Kane discreetly hefted his backpack. The kids had not been invited to the small reception afterwards, but that was okay. They would not have gone anyway. Instead they had muddled together a room in a pub owned by one of Auntie Brenda’s less reputable friends and organised some food between them. They had made sure they had a loud copy of ‘Great Balls of Fire’ cued up on their iPad, along with all of the rest of Auntie Brenda’s favourite music. After some discussion, they gave Kane instructions and the contents of the backpack, and he would linger after and pay the final respects on behalf of them. They had worked it out.
After the final blessing and Auntie Brenda’s sister had thrown a small, sanitised shovel of earth onto the coffin, shielding it from the kids, the family slowly dispersed along the gravel paths of the churchyard. The kids nodded to each other. The younger ones headed towards the car park, knowing that they would be watched like hawks ‘because you never know what that sort could get up to’. One of the older ones started asking the vicar questions while another two or three started lingering around the older headstones, catching the eye of the churchwarden. Kane was unobserved.
He crouched down next to the grave. “I miss you, Auntie Brenda,” he said. He swallowed and opened the backpack. “We’re all sorry about the funeral, but we’re doing our best.” He pulled out a few bottles. “It’s okay, Ellis bought the drinks, so it’s legal. We didn’t do anything to get into trouble.” He glanced quickly around and tipped a bottle of the best supermarket rum into the grave. “We all know you like a rum and pep when it’s cold.” He tipped a bottle of peppermint cordial after the rum, quickly hiding the bottles in his backpack. “And it’s November. We remembered. Rum and pep between September and March, and gin and elderflower between March and September. And I promise to take the bottles to the recycling.” He glances around again. “We talked about this a lot,” he said quietly. “But we worked it out together in the end.” He pulled out a plastic bag and emptied the cheap selection into the grave. “We got you the chocolates you always asked us to buy you for Christmas, the ones you liked, but we didn’t want to put plastic in the grave, so we left the box at home. We even left you the coffee creams.” His voice cracked a little at the end.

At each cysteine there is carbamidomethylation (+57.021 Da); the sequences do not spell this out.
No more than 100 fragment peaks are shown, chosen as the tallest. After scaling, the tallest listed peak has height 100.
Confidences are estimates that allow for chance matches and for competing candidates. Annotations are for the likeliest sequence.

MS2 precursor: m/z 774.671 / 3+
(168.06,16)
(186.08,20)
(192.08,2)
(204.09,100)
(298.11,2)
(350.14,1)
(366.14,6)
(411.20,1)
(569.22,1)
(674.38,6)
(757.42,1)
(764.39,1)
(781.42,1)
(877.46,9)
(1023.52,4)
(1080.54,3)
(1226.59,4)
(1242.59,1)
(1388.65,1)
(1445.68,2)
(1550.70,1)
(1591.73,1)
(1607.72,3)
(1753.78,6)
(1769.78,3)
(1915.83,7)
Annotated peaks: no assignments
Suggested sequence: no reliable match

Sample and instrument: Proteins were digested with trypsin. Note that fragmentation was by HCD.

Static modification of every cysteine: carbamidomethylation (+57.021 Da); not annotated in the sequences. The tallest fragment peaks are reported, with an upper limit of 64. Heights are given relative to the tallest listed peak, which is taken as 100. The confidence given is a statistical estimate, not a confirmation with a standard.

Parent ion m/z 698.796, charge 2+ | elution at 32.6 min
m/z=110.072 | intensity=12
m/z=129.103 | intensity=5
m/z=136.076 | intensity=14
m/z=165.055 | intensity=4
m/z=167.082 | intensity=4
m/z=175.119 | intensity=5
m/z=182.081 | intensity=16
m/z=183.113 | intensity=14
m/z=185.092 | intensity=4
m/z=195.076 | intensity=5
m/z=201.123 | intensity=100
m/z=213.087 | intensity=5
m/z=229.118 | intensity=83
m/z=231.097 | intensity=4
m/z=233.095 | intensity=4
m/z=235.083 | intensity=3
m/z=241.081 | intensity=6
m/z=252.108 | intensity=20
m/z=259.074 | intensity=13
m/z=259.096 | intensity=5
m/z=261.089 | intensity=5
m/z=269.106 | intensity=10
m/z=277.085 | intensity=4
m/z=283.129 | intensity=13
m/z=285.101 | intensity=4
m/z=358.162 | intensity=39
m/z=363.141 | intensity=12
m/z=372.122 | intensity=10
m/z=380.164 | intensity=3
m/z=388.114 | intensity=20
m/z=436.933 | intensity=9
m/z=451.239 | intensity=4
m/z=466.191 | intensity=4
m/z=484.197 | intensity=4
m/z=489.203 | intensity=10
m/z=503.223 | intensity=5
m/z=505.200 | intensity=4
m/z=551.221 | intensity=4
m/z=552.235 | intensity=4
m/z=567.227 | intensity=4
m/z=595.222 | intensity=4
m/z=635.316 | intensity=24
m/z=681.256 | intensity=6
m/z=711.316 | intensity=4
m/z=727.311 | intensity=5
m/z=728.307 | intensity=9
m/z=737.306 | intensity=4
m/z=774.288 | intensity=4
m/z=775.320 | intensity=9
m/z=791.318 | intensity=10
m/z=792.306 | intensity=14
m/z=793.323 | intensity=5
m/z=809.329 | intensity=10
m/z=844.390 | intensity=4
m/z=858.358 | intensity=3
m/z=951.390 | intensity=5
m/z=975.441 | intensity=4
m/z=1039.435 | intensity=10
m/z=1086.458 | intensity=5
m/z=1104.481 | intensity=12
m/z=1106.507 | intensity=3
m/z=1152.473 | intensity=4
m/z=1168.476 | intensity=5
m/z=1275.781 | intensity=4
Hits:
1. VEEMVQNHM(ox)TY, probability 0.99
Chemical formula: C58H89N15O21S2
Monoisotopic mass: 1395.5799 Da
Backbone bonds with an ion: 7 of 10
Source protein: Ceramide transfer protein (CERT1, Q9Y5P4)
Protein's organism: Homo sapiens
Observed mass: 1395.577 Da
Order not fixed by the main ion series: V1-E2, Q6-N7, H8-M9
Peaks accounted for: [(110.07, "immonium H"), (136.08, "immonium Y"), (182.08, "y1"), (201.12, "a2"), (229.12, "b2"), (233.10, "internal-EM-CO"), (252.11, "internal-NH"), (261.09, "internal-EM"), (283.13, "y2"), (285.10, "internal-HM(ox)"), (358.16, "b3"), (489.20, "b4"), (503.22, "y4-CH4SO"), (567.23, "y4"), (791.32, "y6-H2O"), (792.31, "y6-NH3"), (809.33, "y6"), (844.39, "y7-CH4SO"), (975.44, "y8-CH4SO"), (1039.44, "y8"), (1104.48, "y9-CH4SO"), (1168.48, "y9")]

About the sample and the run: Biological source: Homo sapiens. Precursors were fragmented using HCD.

The shade of Auntie Brenda patted his shoulder. “You did okay, you and the rest. I appreciate it.” She grinned her familiar, careless grin as she popped the echo of a coffee cream into her mouth. The ghost had regained her hair and it was back to her favourite bright pink, spiked defiantly high. “And did you ever hear such rubbish?” She watched Kane stand up and nod to the other kids who drifted away from their targets towards their cars. “She called me an accountant! I worked in a betting shop all my life and I was bloody good at it.” She threw back her head and laughed the throaty, rich laugh that Kane loved. “She would have looked like she had a lemon stuck in her dentures if anyone had said that. Come on, I know you lot. You’ll have got a party sorted out. Let’s get going.”